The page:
How Police Departments are Facing COVID-19’s Impact on Public Safety
by Anika Baboun, Global Resilience Institute
As the coronavirus continues to spread across the United States, 1.74M confirmed cases, 372K recovered, and 102K deaths according to WorldoMeter. Social distancing and stay at home orders have been implemented across the country, while there are some states who are beginning to return to regular daily functioning. One thing that has remained the same throughout the uprising of this pandemic, is that many “essential workers” and first responders remain in their jobs, taking on active roles in their communities, while putting their own selves at risk. These essential workers and first responders consist of doctors, nurses, farmworkers, cleaners, grocery store workers and transportation workers, as well as those people employed by police departments, whose duties have shifted to strictly enforce social distancing.
According to Chicago Interim Police Superintendent Charlie Beck, “We have always been more at risk for violence because of our profession and now I think we are more at risk of [the] virus because of our profession.” Amongst the pandemic, law enforcement officers are trying to create a balance between protecting citizens and protecting themselves. According to Time, Sheriff Daron Hall, President of the National Sheriff’s Association and Sheriff of Davidson County, Tennessee stated that “Our world is law enforcement and right now we’re trying to balance public safety and public health.”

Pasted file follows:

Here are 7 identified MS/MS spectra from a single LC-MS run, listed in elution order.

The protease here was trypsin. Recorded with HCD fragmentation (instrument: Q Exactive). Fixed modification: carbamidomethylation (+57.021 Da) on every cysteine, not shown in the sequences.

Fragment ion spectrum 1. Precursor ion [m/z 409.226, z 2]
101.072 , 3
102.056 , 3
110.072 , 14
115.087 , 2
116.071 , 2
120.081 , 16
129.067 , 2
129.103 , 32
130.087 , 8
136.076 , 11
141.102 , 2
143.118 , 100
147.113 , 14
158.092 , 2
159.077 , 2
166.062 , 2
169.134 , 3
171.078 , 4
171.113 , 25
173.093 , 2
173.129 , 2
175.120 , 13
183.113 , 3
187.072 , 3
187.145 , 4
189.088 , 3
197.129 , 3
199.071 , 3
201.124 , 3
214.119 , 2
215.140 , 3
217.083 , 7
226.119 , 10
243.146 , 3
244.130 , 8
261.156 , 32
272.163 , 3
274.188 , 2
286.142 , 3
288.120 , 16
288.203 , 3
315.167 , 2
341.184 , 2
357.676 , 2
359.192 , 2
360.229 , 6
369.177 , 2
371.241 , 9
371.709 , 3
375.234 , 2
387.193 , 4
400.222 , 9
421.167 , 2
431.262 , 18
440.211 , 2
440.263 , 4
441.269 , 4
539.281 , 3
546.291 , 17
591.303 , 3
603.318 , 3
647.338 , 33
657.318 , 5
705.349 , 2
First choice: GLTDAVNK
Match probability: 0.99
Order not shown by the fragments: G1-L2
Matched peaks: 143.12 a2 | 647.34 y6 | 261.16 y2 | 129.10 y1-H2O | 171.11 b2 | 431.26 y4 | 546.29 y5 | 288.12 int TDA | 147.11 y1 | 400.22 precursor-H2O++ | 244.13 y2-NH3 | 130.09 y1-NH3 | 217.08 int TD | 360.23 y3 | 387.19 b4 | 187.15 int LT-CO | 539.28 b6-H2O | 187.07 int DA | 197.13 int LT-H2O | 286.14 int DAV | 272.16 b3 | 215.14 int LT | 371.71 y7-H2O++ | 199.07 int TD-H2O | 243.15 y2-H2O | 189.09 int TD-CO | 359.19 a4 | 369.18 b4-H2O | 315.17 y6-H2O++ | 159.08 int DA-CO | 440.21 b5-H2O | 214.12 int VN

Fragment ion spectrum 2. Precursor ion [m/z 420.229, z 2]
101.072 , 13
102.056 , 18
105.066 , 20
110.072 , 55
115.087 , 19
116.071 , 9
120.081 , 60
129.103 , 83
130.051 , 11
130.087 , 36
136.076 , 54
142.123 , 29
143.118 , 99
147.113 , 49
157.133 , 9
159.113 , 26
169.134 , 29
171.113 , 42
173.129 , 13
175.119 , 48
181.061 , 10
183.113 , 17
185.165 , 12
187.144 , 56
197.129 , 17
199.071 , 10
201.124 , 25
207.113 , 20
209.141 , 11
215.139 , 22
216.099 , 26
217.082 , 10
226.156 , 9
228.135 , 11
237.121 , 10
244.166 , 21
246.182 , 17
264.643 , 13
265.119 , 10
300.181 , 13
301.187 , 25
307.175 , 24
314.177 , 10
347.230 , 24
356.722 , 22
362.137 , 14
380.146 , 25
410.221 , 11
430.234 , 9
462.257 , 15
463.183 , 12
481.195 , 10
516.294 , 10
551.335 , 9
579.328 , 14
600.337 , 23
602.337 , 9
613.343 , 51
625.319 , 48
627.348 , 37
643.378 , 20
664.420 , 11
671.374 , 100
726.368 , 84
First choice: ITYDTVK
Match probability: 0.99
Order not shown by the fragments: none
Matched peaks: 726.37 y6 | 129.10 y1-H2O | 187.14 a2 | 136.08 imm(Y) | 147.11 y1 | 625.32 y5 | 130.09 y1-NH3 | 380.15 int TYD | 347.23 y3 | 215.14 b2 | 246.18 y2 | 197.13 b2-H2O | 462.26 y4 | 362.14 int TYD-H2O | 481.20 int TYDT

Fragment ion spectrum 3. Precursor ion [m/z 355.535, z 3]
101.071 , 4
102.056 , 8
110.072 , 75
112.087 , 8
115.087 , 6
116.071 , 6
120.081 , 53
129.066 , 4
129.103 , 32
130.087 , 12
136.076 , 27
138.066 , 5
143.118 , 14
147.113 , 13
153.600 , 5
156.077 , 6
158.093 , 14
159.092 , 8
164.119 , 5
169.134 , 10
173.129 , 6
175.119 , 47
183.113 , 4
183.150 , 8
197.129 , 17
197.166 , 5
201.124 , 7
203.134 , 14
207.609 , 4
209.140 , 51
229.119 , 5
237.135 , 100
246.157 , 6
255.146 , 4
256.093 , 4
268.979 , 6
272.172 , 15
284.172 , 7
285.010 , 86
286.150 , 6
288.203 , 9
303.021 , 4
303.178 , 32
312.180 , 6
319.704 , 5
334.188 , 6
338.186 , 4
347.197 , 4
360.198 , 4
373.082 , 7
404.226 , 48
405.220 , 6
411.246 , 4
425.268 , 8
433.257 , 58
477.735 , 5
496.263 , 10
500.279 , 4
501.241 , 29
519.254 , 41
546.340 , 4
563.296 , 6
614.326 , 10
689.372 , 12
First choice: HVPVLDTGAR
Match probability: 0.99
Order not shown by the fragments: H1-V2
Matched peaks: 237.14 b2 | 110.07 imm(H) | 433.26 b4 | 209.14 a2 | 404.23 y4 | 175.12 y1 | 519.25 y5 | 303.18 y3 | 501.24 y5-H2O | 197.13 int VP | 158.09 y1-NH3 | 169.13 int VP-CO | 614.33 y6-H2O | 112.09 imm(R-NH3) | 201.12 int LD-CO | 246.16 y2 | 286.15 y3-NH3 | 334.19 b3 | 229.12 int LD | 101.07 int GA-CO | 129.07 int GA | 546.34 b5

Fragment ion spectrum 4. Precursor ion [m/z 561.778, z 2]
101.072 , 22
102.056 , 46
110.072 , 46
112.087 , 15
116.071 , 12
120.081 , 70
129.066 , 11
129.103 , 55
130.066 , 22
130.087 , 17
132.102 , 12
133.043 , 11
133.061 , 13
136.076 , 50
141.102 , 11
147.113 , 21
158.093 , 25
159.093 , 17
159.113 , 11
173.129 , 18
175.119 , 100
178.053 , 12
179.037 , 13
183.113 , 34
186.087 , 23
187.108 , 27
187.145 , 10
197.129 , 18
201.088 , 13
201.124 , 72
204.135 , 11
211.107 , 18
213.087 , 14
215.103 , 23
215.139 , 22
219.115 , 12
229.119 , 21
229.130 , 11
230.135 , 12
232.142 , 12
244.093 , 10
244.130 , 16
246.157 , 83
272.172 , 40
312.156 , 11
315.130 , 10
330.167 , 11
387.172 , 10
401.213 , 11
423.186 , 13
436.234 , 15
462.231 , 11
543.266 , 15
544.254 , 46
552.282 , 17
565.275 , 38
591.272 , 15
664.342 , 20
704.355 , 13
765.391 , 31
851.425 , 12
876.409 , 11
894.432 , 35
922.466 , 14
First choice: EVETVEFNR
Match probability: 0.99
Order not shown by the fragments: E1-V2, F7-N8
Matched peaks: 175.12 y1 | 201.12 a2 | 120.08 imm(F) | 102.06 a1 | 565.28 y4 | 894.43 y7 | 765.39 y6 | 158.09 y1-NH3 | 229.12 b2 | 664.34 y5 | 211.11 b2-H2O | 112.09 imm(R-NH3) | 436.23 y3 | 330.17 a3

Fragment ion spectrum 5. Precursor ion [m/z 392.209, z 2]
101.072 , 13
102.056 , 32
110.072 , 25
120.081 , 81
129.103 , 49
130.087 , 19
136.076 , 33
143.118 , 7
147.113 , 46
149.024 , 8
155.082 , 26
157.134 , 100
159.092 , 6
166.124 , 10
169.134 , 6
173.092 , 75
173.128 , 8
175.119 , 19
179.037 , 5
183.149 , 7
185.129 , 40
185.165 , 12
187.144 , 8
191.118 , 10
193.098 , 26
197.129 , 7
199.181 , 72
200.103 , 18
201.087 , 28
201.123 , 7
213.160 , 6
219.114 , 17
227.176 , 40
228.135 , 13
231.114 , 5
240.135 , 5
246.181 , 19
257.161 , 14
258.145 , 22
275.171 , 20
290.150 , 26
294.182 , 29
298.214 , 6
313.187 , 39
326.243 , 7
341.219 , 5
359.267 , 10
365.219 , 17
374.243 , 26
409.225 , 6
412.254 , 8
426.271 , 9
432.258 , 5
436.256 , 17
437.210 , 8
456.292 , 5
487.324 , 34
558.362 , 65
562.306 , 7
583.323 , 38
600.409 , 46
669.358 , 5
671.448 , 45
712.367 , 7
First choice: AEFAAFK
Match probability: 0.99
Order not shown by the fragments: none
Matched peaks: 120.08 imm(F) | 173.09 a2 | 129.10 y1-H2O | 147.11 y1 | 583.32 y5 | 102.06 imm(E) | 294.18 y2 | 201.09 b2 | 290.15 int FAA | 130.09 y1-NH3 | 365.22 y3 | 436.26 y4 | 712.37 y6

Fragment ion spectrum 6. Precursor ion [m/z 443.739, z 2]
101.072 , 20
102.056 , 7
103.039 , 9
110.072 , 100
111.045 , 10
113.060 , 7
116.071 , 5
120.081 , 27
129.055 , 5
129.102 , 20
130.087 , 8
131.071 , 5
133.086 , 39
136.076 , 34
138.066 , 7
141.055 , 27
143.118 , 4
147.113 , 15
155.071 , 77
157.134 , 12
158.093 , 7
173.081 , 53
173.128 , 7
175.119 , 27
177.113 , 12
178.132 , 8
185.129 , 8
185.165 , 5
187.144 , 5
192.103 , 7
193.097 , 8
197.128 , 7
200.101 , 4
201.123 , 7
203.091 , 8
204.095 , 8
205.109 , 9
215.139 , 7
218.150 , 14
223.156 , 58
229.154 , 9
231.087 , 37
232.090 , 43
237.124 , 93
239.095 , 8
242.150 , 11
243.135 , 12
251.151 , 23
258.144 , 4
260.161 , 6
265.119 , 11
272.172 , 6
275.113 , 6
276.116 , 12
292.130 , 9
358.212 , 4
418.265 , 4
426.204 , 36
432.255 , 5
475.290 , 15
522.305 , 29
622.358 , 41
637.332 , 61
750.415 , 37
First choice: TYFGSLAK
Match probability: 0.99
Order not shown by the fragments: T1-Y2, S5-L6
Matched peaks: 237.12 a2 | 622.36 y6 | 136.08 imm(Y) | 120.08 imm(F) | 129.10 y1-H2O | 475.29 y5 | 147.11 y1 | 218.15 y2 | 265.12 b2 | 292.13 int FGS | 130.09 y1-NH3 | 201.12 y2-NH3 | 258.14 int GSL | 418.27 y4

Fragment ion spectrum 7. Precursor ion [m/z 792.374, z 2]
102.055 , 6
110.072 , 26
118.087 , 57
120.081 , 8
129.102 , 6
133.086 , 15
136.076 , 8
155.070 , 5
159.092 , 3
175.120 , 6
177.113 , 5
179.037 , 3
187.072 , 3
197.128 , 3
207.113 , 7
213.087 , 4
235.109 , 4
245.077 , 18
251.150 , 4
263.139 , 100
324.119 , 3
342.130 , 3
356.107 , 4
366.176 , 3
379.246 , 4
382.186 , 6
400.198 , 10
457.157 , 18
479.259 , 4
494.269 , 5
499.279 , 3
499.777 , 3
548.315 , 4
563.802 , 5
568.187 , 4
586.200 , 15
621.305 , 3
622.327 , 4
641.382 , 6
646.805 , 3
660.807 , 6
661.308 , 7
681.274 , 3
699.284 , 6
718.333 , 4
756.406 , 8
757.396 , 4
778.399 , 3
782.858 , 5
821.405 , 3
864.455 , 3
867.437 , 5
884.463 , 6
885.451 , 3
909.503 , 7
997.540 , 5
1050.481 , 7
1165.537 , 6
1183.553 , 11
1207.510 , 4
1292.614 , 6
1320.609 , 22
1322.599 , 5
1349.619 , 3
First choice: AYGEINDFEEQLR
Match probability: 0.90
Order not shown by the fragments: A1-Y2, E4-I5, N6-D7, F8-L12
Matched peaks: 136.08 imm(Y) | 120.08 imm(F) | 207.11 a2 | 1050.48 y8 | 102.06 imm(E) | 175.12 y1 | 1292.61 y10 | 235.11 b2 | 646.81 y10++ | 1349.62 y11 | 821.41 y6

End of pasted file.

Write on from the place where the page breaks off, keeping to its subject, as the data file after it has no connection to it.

Across the United States, states are getting serious about making sure people are keeping their distance during the coronavirus pandemic and if not, certain consequences will have to be paid. An example of the restrictions being implemented by many states is exemplified by the following list of regulations in place in Virginia as of March 24th, according to NBC12:
Entertainment and recreation venues must close.
Non-essential businesses that cannot abide by the recommended six feet of social distancing must close.
Food and drink establishments must limit their service to carryout, curbside, or delivery.
Non-essential brick and mortar stores may stay open as long as they limit capacity to 10 patrons at a time.
Essential businesses, such as grocery stores and medical and health establishments, may stay open but must practice social distancing and enhanced hygienic precautions.
In order to promote resilience, law enforcement workers are making sure that the executive orders given by the governor of their state are obeyed by civilians. By ensuring the safety of individuals, police officers can help enhance community resilience and foster a culture of preparedness and resourcefulness to face future disruptions from COVID-19.
This is a public health crisis. This is about public safety. And as a public safety organization, police departments are going to do their part to make sure civilians stop this viral outbreak as soon as possible.